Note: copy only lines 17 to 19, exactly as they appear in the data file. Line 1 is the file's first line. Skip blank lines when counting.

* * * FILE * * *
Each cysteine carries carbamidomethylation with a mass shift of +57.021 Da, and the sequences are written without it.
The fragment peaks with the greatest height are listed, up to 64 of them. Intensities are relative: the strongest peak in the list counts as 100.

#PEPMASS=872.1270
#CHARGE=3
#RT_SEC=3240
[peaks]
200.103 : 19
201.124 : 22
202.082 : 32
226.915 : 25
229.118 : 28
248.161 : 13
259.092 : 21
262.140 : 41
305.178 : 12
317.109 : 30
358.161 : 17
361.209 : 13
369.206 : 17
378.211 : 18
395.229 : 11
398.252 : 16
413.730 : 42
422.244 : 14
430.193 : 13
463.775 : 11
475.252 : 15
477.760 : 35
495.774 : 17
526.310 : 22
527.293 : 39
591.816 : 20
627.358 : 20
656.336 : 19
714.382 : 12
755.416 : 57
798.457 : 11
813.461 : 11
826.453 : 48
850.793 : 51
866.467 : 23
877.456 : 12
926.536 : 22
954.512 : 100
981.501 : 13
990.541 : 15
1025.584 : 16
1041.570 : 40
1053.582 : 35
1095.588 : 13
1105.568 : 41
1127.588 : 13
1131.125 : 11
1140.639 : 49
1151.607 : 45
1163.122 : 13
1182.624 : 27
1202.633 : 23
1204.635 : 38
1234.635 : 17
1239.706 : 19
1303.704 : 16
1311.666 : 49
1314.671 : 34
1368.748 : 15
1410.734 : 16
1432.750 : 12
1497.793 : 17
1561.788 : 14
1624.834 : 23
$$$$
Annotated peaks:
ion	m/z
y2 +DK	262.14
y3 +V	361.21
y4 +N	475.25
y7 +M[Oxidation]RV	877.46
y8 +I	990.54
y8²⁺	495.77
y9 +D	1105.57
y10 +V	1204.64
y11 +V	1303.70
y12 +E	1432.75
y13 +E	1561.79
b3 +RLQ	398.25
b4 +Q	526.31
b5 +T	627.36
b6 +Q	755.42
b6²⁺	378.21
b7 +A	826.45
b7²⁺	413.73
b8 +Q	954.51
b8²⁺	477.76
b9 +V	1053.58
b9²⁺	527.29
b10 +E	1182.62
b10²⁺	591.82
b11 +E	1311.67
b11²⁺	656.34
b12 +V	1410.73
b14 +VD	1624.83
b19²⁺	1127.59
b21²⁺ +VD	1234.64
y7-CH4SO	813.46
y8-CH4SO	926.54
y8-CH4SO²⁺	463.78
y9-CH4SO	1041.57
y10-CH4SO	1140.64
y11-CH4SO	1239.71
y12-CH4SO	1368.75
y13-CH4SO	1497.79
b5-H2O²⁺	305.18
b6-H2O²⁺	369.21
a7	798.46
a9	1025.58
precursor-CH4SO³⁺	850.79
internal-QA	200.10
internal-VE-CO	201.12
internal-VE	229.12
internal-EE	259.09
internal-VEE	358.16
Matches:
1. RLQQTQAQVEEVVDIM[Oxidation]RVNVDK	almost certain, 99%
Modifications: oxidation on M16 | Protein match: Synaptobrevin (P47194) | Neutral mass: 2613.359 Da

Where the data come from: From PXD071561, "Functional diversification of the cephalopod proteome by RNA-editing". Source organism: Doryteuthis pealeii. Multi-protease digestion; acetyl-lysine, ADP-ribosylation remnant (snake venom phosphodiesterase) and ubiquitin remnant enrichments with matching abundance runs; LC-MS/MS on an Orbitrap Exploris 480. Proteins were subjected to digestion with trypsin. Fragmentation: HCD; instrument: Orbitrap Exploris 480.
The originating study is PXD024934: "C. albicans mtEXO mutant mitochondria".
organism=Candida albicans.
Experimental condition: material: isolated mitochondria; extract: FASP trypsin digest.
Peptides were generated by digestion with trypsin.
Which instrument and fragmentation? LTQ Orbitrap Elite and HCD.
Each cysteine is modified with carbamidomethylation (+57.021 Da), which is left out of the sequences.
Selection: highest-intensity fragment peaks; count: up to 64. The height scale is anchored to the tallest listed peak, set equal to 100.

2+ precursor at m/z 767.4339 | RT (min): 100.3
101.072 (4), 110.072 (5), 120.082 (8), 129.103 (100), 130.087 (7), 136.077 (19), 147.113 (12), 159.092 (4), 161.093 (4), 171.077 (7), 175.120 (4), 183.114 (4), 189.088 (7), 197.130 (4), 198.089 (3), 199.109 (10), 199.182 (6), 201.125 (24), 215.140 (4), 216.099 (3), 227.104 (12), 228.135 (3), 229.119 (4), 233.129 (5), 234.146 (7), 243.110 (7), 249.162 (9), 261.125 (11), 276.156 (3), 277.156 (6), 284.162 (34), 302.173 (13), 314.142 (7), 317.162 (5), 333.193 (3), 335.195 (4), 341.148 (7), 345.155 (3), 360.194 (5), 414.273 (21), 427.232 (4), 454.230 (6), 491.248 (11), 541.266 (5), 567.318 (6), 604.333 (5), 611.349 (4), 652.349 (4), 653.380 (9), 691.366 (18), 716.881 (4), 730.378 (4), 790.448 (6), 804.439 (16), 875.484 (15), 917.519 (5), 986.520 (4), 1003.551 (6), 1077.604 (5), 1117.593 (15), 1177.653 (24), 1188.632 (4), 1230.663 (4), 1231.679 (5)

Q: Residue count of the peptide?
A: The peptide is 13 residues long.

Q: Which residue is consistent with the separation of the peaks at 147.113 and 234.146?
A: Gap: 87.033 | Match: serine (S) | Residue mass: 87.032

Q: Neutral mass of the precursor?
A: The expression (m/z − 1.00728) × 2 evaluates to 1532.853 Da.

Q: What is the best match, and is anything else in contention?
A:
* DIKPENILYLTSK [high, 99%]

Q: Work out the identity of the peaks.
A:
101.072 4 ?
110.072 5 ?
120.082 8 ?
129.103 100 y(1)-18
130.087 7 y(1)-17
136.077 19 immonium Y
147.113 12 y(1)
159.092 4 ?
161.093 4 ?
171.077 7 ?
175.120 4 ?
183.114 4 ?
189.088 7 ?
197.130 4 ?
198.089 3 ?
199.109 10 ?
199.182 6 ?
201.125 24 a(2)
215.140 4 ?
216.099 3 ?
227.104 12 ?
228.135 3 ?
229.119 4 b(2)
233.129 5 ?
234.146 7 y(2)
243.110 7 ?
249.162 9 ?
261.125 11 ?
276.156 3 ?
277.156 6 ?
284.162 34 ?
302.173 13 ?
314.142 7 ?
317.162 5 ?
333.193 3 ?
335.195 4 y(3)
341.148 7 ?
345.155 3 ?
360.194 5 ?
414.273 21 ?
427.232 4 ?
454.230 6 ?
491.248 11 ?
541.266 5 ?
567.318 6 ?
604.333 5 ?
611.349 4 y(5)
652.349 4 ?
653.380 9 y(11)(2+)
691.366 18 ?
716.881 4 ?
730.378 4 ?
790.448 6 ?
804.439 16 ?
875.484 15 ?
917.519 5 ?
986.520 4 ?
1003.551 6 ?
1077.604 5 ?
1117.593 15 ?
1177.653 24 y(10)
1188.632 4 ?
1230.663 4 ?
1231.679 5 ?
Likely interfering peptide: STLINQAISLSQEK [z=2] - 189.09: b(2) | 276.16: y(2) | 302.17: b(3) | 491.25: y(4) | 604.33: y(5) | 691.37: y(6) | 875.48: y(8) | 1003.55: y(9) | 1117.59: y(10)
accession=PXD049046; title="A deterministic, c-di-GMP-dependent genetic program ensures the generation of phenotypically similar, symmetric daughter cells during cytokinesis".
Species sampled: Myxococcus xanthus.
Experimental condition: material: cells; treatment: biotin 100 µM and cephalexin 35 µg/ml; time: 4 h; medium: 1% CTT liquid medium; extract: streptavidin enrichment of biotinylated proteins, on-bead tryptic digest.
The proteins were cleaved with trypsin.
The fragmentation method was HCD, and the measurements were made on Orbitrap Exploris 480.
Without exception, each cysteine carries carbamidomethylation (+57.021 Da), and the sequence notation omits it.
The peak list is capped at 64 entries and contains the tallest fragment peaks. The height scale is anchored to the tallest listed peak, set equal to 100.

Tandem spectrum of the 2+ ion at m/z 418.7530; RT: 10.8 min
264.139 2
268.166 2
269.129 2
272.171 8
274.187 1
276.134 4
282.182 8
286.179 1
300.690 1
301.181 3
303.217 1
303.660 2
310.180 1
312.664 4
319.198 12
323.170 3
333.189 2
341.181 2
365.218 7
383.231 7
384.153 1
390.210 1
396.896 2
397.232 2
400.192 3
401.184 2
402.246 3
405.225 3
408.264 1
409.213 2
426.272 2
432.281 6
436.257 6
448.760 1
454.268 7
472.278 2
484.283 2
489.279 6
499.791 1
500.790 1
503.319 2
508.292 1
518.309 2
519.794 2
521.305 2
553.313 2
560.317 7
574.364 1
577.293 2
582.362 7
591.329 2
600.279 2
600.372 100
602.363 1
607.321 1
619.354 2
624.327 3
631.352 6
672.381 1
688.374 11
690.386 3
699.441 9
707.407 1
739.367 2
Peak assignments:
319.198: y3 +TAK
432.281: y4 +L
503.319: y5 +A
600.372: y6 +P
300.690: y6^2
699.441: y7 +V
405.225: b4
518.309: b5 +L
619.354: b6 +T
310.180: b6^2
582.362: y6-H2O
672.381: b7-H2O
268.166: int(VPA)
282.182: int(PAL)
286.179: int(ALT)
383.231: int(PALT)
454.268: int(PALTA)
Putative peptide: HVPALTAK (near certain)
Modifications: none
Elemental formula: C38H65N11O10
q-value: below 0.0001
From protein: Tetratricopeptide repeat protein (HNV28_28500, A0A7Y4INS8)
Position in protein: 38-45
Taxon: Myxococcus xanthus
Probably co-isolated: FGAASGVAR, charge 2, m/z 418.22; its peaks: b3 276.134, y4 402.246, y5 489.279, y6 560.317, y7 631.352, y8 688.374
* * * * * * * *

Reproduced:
358.161 : 17
361.209 : 13
369.206 : 17